NetWellness is a global, community service providing quality, unbiased health information from our partner university faculty. NetWellness is commercial-free and does not accept advertising.
Monday, January 26, 2015
Brain MRI consistent with Sarcoidosis?
I have suffered with "Mystery Illness" for the past 2 years. I won`t get into all the details but we are now looking into Sarcoidosis. I have had numerous transcient facial palsies, reactivated surgical incision, feeling of ice pick in ear, granuloma annulare, etc. My CSF shows elevated protein and high red blood cells. My question is my brain MRI states: 7 mm ovoid focus of increased T2/FLAIR signal present within the subcortical white matter posterior left frontal lobe. Could this be consistent with Neurosarcoidosis? With much appreciation of your help.
The diagnosis of neurosarcoidosis is difficult to make, particularly if there are no other signs of sarcoidosis outside of the central nervous system. The clinical manifestations that you describe and the finding of "white matter" lesions on "T2-weighted MRI images" are consistent with sarcoidosis, but are not diagnostic. The diagnosis of sarcoidosis is usually confirmed by obtaining tissue biopsies. However, in the case of neurosarcoidosis, this approach has obvious hazards. Thus, we usually look for signs of disease outside of the central nervous system to obtain biopsy material. The cerebrospinal fluid (CSF) is often helpful. Neurosarcoidosis often presents with elevated proteins, and increased numbers of specific inflammatory cells (T helper type lymphocytes). The CSF pressure may also be high. The finding of blood in the CSF is not typical of sarcoidosis.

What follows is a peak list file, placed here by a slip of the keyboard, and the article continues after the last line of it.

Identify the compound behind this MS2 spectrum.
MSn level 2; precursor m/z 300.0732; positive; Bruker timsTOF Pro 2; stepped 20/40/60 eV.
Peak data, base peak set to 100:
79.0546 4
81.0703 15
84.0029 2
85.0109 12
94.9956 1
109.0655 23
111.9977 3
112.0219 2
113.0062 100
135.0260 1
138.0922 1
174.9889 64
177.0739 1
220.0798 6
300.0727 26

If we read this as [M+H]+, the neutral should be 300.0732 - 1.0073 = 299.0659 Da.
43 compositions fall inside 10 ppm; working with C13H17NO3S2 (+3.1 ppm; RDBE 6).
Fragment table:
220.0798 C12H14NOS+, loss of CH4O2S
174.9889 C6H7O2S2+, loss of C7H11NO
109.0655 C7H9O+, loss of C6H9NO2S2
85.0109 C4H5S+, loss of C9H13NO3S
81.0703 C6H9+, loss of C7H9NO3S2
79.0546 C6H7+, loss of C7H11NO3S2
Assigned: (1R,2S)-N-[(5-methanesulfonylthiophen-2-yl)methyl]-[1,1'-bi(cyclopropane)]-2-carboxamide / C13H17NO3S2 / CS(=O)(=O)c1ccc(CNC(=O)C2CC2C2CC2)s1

Given the difficulties relating to confirming the diagnosis of neurosarcoidosis, it is not uncommon to treat "presumptively" for neurosarcoidosis if the clinical presentation is highly suggestive. If that is the case, your doctors will continue to follow you closely to determine if the treatment is effective. If the usual treatments rendered for sarcoidosis are not effective, it may be necessary to reconsider the diagnosis of sarcoidosis.
Elliott D Crouser, MD
Associate Professor of Pulmonary, Allergy, Critical Care & Sleep Medicine
College of Medicine
The Ohio State University